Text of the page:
Italian baking, and Italian bread in general, tends to be a lot more relaxed than French baking.
Where a Parisian baguette must have a specific number of slashes, and be baked to a certain hue and uniformity, an Italian ciabatta ‘passes’ if it looks vaguely like a slipper. Italian bread is a lot more rustic, and this stirato, the Italian version of the French baguette is a classic example of that.
It lacks the slickness, the sleekness, of its French cousin, but gains an artisan quality and an individuality that’s quite endearing.
I like this.
It means that my ham-fisted attempts to shape baguettes are fine here, where they would be laughed out of any French bakery. A slightly wonky Italian baguette is not a problem, nor should it be.
A stirato is made with a pre-ferment called a biga. This is really a method of boosting the taste and flavour of the finished loaf by developing a starter dough well in advance that will eventually be used as the base of the final dough.
The starter dough, or biga, is a stiff, fairly dry dough made with a small amount of yeast and allowed to ferment slowly in the fridge for anything up to sixteen hours. The result is a very ripe dough that shares some characteristics with a sourdough starter – both give that spine and backbone to a bread that’s generally missing from a loaf made the from a dough that’s simply mixed, risen, knocked back, shaped and proved over the space of a few hours.
A biga is typical of Italian baking, a poolish of French. The main difference is that a poolish has more water and is therefore looser. It does the same job, but doesn’t ‘hold’ as well in its ripe state.
In terms of fitting these extended periods of time around a busy life, I’ve found that making the biga first thing in the morning, say at 7am and starting to bake after work in the evening, at perhaps 6pm, works out fairly well.
To make the dough, transfer the biga to a mixing bowl and add 280g of lukewarm water. Break the biga up with a spoon or spatula, and let it soften in the water for a few minutes. Add 400g of plain flour, 5g of instant yeast, and 10g of salt and mix to a rough dough.
Let the dough rest for five or ten minutes before kneading, either by hand or in a mixer, for up to fifteen minutes, or until the dough is very elastic and the gluten well-developed.
Cover the bowl with cling film again, and let the dough rise for an hour and a half to two hours, or until it’s doubled in size.
After this bulk fermentation has completed – this is effectively the second rise, the first having occurred in the fridge earlier – it’s time to shape the loaves.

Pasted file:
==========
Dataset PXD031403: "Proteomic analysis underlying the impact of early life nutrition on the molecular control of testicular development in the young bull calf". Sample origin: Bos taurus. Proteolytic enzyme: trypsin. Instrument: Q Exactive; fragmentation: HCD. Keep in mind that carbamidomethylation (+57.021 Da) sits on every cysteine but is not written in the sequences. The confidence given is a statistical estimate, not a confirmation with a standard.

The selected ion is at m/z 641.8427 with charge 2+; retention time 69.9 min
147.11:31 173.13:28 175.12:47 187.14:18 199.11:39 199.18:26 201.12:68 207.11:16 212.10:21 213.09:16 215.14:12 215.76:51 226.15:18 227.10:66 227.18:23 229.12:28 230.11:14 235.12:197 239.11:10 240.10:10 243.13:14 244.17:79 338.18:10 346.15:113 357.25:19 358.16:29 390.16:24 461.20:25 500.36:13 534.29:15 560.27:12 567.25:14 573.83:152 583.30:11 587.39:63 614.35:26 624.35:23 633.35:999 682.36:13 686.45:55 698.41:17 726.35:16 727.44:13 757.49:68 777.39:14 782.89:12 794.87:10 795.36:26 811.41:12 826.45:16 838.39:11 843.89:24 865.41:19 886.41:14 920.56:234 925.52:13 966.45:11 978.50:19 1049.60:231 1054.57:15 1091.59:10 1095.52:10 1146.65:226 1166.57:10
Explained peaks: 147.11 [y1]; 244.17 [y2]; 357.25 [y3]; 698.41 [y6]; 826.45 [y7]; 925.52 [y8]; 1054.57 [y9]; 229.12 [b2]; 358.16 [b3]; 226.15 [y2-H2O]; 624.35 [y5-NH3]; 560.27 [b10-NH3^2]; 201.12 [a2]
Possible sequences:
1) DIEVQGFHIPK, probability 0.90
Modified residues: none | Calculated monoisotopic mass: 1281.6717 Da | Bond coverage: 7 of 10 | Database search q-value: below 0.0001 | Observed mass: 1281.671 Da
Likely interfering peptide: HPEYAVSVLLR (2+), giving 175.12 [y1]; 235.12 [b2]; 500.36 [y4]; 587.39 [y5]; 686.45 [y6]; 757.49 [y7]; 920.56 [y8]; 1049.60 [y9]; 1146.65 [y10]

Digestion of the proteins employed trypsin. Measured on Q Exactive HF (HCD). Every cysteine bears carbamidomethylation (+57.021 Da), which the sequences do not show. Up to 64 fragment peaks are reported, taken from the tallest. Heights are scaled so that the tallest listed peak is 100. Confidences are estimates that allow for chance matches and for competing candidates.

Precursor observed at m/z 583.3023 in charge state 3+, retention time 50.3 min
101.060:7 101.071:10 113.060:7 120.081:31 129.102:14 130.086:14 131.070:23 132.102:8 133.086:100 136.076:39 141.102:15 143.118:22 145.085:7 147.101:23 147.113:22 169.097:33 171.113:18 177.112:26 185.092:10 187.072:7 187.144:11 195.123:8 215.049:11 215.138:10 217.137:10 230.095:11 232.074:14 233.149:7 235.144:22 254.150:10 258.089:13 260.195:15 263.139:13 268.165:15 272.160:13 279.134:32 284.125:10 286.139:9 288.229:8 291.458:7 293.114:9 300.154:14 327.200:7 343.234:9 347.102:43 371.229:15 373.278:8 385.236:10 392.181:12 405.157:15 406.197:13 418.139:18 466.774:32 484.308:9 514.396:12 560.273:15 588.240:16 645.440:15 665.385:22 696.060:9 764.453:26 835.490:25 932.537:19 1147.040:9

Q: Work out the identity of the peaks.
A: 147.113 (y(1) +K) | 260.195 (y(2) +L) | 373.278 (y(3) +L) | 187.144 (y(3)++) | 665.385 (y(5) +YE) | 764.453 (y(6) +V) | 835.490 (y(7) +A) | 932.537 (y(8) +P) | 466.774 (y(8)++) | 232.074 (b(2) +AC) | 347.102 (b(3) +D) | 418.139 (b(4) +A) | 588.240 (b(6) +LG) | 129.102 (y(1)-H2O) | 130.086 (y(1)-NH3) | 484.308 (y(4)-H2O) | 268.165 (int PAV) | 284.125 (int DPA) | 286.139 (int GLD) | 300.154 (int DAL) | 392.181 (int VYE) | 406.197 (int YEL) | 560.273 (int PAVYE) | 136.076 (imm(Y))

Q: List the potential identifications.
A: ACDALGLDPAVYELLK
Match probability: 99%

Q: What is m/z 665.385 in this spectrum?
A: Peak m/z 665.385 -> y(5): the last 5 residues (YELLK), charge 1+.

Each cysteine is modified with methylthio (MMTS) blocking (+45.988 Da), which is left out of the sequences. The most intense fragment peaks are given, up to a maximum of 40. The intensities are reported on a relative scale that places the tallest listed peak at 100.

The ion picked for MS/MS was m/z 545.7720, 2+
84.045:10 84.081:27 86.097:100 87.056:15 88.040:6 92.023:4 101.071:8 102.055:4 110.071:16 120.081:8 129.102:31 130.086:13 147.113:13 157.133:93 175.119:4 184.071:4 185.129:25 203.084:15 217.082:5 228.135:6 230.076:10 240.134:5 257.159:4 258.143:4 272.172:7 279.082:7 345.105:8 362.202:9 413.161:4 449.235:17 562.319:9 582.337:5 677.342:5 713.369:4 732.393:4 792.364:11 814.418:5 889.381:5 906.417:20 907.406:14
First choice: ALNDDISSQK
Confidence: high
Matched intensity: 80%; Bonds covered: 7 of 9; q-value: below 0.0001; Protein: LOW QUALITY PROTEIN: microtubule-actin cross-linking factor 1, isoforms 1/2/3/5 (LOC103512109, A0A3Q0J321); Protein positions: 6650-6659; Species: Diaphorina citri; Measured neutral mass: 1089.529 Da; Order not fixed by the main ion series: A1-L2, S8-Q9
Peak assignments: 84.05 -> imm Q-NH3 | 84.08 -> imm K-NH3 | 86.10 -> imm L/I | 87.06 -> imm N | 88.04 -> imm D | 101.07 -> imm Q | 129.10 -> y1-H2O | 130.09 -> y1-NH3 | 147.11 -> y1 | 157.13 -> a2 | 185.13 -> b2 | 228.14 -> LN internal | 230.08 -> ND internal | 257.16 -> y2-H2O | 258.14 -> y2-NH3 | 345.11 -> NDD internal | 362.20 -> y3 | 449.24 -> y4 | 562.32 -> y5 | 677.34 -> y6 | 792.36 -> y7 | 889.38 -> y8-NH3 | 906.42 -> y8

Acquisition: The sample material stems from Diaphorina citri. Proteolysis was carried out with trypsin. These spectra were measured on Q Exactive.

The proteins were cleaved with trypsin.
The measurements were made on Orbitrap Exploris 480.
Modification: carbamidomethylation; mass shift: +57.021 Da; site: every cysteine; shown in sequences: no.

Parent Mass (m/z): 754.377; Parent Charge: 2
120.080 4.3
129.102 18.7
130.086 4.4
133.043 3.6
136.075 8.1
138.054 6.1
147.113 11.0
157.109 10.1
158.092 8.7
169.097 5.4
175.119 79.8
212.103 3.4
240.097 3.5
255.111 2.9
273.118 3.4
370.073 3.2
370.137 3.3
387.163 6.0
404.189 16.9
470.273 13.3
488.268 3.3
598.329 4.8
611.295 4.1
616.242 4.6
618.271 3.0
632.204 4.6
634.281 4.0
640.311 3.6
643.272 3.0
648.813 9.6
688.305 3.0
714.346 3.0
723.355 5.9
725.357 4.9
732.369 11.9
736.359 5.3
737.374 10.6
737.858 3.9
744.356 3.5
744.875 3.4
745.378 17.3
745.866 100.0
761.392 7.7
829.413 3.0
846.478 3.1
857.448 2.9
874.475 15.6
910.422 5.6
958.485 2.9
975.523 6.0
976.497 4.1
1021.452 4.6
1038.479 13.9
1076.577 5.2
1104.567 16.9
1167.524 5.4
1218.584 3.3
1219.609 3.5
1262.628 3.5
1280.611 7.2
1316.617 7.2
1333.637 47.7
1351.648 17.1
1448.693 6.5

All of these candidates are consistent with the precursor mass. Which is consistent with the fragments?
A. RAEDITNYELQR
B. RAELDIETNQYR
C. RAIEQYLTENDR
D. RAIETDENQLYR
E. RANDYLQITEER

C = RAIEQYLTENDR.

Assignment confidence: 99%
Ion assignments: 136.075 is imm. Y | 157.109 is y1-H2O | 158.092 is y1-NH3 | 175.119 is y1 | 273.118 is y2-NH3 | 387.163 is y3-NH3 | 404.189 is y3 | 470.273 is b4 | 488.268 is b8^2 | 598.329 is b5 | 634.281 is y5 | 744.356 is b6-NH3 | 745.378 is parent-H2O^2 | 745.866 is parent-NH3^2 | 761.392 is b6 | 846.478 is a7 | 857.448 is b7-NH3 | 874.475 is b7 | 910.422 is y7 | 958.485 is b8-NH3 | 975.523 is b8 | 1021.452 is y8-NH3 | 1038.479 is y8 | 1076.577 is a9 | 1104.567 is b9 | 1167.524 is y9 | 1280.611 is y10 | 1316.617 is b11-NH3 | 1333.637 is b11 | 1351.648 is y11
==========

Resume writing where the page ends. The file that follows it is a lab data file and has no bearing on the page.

Use a dough scraper, if you have one, or a knife, to cut the dough into two equal halves, cover them with cling film and let them rest for ten minutes before shaping.
Shaping a baguette is easy – start by patting the dough into a rectangle measuring about 8cm by 13cm, and then, with the long side facing you, pull the far edge over and press it into the dough about a third of the way down, then do the same from the bottom, so that you’ve got a neatly overlapped bundle of dough. Now fold the dough in half again, top to bottom, and press down on the edges where they meet to seal them.
Next, stretch the dough out into the shape of a baguette by gently rocking it backwards and forwards, stretching it out to about 35cm in length. Leave the ends rounded and stubby.
Carefully lift each baguette onto a single piece of well floured baking paper (reusable silicone mats are ideal and reduce the risk of the bread sticking, in my experience), and let the baguettes prove for at least 45 minutes, and for up to an hour.
To bake, heat the oven to 230c and place a baking stone on a rack, if you have one. Use a baker’s peel or a flat baking tray to slide the baguettes on their paper straight onto the stone, spray the oven liberally with water from a plant mister to create steam and shut the door.
Bake for twenty to thirty minutes until the bread is a golden honey colour.
Let the baguettes cool completely before slicing or tearing into chunks. The crust will be beautiful and lightly crisp, with a soft interior. It’s very different to a French baguette, despite the fact that it’s made with exactly the same ingredients, such is the magic of making bread.
This recipe comes from Daniel Leader’s authoritative book, Local Breads: Sourdough and Whole Grain Recipes from Europe’s Best Artisan Bakers, which has become as close to essential as any book could become in my kitchen.